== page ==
Showing off his latest paintings celebrating Pride Month -- what he calls "a whole body of work using only trans models" -- Colorado artist Jason Van Tatenhove looks and talks nothing like he did five years ago, when he was a national spokesperson and, as he put it, "propagandist" for the Oath Keepers militia.
Homegrown: Standoff to Rebellion
A look at the days, events and conversations leading up to Jan. 6, 2021, from the eyes of anti-government groups, extremism experts and several ABC News correspondents who were at the Capitol that day.
At the time, wearing a camouflage jacket in Oath Keepers videos posted online, Van Tatenhove regularly warned "good Americans" that the federal government was trying to "take more of your liberties away," and urged "fellow patriots" to "take a stand."
It's "a battle between good and evil," he declared in a December 2015 video.
But now he rejects such rhetoric as "absolutely dangerous" propaganda, pushed by militia leaders and their right-wing media allies for personal and financial gain.
"I was wrong," said the 47-year-old, whose sand-colored mohawk sits atop tattoos that reach across his forehead. "I've grown, I've evolved, and I feel like now I have a wider view of what this is."
Van Tatenhove is featured in the new ABC News documentary "Homegrown: Standoff to Rebellion," now on Hulu.
In an interview with ABC News, he said he's speaking out now -- a year after the attack on the U.S. Capitol on Jan. 6, 2021 -- to "try to atone" for his time with the Oath Keepers, and to warn Americans of what could come next if the political discourse in this country doesn't change.
"I fear the next election cycle," he said. "We've got to start talking to one another. Not with guns, and not with body armor [or] standoffs, but just talking."
According to an ABC News count, more than 20 people charged in the federal investigation of the Jan. 6 riots have alleged ties to the Oath Keepers. Scores more have alleged ties to other militia groups.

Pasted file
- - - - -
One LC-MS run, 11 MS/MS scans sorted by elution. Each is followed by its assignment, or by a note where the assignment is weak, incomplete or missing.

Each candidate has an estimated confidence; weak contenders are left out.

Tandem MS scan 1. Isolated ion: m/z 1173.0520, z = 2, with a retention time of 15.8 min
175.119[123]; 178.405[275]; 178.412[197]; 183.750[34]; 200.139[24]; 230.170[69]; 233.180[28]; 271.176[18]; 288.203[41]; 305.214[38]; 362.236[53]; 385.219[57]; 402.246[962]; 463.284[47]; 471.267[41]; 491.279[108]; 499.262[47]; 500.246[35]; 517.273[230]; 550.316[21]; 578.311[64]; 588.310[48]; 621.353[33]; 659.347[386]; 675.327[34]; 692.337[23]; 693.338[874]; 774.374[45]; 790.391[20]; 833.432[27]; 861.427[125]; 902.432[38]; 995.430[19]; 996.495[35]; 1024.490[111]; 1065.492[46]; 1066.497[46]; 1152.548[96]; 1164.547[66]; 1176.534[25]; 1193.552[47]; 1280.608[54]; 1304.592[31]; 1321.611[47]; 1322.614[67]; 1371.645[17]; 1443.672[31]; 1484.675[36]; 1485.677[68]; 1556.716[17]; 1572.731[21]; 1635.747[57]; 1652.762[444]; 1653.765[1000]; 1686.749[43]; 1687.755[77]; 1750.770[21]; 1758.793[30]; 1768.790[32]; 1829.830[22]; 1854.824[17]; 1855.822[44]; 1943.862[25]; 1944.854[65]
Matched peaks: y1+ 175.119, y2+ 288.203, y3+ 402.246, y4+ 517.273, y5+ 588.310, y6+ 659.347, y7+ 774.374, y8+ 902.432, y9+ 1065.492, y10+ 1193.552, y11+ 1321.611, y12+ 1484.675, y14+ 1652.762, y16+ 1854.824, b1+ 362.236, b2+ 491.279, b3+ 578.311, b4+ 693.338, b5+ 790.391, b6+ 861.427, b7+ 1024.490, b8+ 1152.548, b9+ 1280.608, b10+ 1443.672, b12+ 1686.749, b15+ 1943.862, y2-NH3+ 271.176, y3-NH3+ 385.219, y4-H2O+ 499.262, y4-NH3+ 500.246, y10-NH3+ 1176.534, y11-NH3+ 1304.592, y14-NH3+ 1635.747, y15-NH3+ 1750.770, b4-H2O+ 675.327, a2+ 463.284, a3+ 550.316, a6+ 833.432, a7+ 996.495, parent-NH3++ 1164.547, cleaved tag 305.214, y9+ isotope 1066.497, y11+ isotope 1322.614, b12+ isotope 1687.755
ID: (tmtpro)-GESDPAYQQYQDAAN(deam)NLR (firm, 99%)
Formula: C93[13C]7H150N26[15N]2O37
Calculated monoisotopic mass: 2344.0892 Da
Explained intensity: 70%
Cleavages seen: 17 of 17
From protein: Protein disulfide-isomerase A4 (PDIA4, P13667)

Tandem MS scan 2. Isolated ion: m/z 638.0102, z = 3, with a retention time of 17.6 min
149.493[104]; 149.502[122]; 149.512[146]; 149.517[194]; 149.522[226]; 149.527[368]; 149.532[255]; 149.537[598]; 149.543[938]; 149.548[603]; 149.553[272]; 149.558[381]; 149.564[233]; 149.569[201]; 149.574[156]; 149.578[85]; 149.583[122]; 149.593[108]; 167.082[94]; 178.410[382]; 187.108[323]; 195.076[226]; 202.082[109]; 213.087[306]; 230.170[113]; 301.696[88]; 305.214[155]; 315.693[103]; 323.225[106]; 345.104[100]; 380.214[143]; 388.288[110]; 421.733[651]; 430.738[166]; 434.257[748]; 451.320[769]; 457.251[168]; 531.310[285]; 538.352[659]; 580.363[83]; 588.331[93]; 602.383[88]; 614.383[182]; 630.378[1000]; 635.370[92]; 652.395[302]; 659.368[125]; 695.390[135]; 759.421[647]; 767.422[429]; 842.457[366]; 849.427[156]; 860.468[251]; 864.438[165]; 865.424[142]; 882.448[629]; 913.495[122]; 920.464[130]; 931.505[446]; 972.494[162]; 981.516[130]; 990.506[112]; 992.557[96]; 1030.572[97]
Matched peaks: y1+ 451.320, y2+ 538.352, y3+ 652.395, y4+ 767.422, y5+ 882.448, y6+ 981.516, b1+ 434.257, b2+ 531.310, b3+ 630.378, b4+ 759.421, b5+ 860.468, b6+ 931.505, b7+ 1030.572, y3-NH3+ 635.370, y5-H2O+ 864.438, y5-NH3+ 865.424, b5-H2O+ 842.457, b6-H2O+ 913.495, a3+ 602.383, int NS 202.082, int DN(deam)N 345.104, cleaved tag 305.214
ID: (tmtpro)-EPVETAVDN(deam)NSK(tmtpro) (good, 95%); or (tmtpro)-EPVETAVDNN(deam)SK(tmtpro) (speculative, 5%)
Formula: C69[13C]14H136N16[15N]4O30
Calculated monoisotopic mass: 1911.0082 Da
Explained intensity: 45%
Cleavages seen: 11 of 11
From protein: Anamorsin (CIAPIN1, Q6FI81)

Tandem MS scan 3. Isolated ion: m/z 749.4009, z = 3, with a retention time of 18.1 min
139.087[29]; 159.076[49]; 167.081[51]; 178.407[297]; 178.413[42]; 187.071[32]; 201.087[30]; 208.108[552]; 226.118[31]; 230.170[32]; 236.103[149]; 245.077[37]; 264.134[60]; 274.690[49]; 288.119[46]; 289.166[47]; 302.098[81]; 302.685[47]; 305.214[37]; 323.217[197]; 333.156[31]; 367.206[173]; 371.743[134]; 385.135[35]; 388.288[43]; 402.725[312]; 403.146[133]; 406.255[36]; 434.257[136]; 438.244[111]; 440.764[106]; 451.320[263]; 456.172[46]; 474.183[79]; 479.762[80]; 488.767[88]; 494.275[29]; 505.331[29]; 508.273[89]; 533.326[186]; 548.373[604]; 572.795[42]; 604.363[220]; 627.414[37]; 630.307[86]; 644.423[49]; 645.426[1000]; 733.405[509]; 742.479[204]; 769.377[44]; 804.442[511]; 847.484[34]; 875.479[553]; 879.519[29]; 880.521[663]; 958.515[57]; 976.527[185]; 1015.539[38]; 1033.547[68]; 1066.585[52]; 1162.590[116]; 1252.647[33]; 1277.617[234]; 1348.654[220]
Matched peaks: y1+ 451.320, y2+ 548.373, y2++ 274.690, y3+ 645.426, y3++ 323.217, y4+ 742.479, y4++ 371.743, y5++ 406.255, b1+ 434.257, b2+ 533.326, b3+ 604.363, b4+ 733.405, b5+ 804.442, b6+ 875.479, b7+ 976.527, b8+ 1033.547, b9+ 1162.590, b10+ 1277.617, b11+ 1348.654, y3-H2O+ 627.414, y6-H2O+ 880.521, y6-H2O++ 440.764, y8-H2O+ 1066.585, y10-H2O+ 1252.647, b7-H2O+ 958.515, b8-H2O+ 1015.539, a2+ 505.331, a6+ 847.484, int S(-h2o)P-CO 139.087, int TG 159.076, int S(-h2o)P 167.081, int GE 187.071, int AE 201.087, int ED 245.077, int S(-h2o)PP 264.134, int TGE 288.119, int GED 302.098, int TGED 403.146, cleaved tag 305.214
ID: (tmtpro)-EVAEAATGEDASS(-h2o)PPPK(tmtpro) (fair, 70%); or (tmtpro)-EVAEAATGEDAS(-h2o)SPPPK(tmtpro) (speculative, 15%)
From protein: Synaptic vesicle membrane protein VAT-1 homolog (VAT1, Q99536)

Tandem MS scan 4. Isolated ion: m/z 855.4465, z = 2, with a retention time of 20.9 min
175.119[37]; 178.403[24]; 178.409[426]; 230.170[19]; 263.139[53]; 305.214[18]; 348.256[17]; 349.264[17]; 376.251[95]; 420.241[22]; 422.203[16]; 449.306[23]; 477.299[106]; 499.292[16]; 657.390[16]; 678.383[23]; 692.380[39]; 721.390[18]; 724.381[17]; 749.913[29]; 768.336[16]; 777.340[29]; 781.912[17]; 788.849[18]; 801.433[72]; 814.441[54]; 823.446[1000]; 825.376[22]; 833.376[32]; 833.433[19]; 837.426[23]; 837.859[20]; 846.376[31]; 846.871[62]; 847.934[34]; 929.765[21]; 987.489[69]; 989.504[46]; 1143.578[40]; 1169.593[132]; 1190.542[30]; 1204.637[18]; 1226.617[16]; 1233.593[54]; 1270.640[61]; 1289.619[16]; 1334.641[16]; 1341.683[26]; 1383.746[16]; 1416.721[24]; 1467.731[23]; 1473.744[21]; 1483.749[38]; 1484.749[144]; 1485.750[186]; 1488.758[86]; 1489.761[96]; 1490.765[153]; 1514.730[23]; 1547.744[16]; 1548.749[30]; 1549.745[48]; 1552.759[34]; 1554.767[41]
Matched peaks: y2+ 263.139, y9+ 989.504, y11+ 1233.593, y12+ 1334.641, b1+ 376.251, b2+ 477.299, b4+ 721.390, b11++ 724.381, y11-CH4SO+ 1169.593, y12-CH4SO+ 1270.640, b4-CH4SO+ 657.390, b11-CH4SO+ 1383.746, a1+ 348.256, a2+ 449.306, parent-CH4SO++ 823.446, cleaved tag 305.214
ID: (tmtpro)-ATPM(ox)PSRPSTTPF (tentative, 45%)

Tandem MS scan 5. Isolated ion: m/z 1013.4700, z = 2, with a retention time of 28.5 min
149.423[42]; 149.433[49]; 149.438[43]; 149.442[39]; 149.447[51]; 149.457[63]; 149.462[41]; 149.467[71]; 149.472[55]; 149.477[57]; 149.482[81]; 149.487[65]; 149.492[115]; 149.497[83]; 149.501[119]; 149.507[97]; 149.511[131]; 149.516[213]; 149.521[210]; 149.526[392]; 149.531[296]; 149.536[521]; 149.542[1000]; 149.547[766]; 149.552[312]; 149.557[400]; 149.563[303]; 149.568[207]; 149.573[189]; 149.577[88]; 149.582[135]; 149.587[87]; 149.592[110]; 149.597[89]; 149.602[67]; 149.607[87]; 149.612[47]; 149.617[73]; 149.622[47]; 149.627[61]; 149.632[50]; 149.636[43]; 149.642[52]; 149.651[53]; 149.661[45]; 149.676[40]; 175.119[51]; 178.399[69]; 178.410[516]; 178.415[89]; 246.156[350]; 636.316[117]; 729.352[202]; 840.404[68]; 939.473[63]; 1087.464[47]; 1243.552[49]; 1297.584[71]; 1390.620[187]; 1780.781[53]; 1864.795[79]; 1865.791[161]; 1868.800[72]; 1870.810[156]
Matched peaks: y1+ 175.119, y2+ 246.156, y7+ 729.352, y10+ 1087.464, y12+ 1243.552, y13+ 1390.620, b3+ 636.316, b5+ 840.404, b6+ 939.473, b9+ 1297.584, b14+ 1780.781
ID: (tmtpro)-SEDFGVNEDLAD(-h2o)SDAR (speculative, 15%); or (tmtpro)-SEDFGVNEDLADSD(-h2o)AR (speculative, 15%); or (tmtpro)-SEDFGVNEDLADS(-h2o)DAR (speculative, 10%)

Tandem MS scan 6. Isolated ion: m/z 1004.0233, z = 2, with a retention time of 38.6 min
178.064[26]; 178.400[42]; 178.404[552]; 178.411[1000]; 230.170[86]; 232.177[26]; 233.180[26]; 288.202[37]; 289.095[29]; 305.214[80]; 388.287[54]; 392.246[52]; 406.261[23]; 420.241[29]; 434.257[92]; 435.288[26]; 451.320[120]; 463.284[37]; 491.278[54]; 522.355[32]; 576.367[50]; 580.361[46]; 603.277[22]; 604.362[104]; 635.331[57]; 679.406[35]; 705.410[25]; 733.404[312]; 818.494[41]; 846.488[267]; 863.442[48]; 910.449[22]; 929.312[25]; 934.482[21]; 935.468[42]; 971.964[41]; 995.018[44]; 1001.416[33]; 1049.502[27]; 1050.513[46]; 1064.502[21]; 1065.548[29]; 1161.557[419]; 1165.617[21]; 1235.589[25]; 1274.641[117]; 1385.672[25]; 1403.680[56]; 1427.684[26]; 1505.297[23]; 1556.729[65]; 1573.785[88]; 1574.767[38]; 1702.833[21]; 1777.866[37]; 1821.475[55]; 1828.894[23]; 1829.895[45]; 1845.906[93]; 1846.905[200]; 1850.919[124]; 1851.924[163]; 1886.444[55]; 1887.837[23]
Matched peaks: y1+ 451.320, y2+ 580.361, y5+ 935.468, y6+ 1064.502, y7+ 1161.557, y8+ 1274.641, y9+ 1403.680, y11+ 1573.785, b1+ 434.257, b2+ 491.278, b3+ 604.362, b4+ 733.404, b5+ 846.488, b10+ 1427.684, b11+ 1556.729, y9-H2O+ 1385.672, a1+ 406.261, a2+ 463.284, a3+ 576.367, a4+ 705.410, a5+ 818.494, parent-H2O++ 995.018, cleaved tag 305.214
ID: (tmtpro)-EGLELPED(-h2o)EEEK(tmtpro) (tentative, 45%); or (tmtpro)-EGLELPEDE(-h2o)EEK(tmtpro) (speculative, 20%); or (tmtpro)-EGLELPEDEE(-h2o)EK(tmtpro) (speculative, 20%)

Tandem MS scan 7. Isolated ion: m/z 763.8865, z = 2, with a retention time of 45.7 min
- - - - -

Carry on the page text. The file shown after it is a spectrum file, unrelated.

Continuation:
'Range war starts tomorrow'
By Van Tatenhove's description, he's always been a "consummate rebel with a very healthy distrust of the government."
Growing up in Ft. Collins, Colorado, he spent a lot of time watching documentaries. The stories of Ruby Ridge, where federal agents launched a deadly assault on an Idaho family's home in 1992, and Waco, where a federal raid on a cult compound in Texas the next year led to a fire that killed 25 children and more than 50 others, "really affected" him, Van Tatenhove told ABC News.
Then in 2014 -- at a time when he "was pretty lost" and struggling as an "independent journalist" -- he heard about Nevada rancher Cliven Bundy and his family's property in Bunkerville, Nevada.
The Bundy family issued a public call for help from battle-ready Americans after federal agents seized their cattle over unpaid grazing fees.
"I don't recognize the federal government as even existing," Cliven Bundy said at the time. "Range war starts tomorrow," he warned in an online message.
"I knew that at that point I had to get there," Van Tatenhove told Cliven Bundy's son, Ammon, in an Oath Keepers video in 2015, a year after the standoff ended. "I was not going to allow another Waco or another massacre to happen if I could do anything to stop it. And I wasn't alone, there were hundreds of other people that went."
Van Tatenhove went to the Bundy ranch as an independent journalist to "cover it," he told ABC News. But many who came were armed militia men, including members of the Oath Keepers. Even Stewart Rhodes, the group's founder, was there.